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Barely any EVs qualify for the $7,500 tax credit now – here’s the full list

Published Jan 2nd, 2024 4:30PM EST
Chevrolet Bolt EV Front
Image: Christian de Looper for BGR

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Happy New Year! And with a new year now upon us, say goodbye to a ton of vehicles that had qualified for the $7,500 federal tax credit in 2023. With the new federal requirements that kicked into effect on January 1st, a ton of electric vehicles that previously qualified for the full tax credit have either been downgraded or lost their eligibility altogether.

As reported by The Verge, the number of electric vehicles and plug-in hybrids that still qualify for the full $7,500 federal tax credit is very low. Chevrolet, Chrysler, Ford, and Tesla all still make vehicles that qualify for the full credit, but not every configuration or every model qualifies.

What qualifies for the $7,500 tax credit?

For Chevrolet, the Bolt EV and Bolt EUV still qualify if you buy the 2022-2023 model and keep the price of the new vehicle under $55,000. Chrysler’s Pacifica PHEV qualifies for the 2022-2024 model years as long as the price of the vehicle doesn’t cross $80,000. The Ford Lightning with the Stand and Extended Range Battery also still qualifies for the 2022-2024 model years as long as the cost of the truck doesn’t cross $80,000.

Chevrolet Bolt EV RearImage source: Christian de Looper for BGR

For Tesla, select configurations of the Model 3, Model Y, and Model X still qualify for the full tax credit. The Model 3 Performance for the 2023-2024 model years qualifies as long as the vehicle doesn’t cost more than $55,000. The Model Y All-Wheel Drive and Performance both qualify for their 2023-2024 model years, while the Rear-Wheel Drive is limited to the 2024 model year. For all three, the price of the vehicles can’t cross $80,000.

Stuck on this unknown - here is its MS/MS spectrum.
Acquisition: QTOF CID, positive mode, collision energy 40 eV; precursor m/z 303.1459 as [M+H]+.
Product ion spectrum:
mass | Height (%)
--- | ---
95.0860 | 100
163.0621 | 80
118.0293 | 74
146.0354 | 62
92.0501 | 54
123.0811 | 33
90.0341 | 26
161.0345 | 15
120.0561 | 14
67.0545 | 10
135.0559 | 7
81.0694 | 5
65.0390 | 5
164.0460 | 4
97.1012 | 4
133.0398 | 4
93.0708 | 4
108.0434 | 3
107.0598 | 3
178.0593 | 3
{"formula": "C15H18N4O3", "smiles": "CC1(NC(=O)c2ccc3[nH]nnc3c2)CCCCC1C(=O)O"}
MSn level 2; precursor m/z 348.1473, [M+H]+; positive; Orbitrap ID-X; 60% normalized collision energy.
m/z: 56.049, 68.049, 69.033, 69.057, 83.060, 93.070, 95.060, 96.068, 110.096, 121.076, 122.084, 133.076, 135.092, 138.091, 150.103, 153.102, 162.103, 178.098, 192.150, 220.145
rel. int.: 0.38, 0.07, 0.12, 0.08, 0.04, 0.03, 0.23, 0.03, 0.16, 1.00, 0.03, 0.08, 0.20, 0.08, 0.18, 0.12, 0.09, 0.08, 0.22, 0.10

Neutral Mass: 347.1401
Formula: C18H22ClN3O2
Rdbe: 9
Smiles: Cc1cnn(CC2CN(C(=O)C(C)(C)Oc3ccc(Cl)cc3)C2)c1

What qualifies for the $3,750 tax credit?

There are also still a number of vehicles that, while not qualifying for the full credit anymore, still qualify for the $3,750 half credit. The big one is Rivian, whose R1S Dual Large, R1S Quad Large, R1T Dual Large, R1T Dual Max, and R1T Quad Large configurations all qualify for the 2023-2024 model years as long as the cost of the vehicle does not exceed $80,000.

Rivian recall: R1S Truck
Rivian recall: R1S Truck Image source: Rivian

The Ford Escape Plug-in Hybrid qualifies as well for the $3,750 credit for the 2022-2024 model years as long as the vehicle doesn’t cost more than $80,000. The Jeep Grand Cherokee PHEV 4xe and Wrangler PHEV 4xe both qualify for their 2022-2024 model years for vehicles that cost less than $80,000. Lincoln’s Corsair Grand Touring PHEV is the last on the list. The 2022-2024 model year qualifies as long as it doesn’t cross that $80,000 price threshold.

For some of the vehicles above, it is going to be incredibly hard to buy one new that actually falls under those MSRP price limits. For example, adding Full Self-Driving to pretty much any of the Teslas listed will shoot you over the limit, meaning that you’ll lose the ability to qualify for the full $7,500 tax credit. A Rivian can also cross the $80,000 limit pretty quickly right now, so good luck adding any options on one of those. Just keep those limits in mind when you’re shopping around.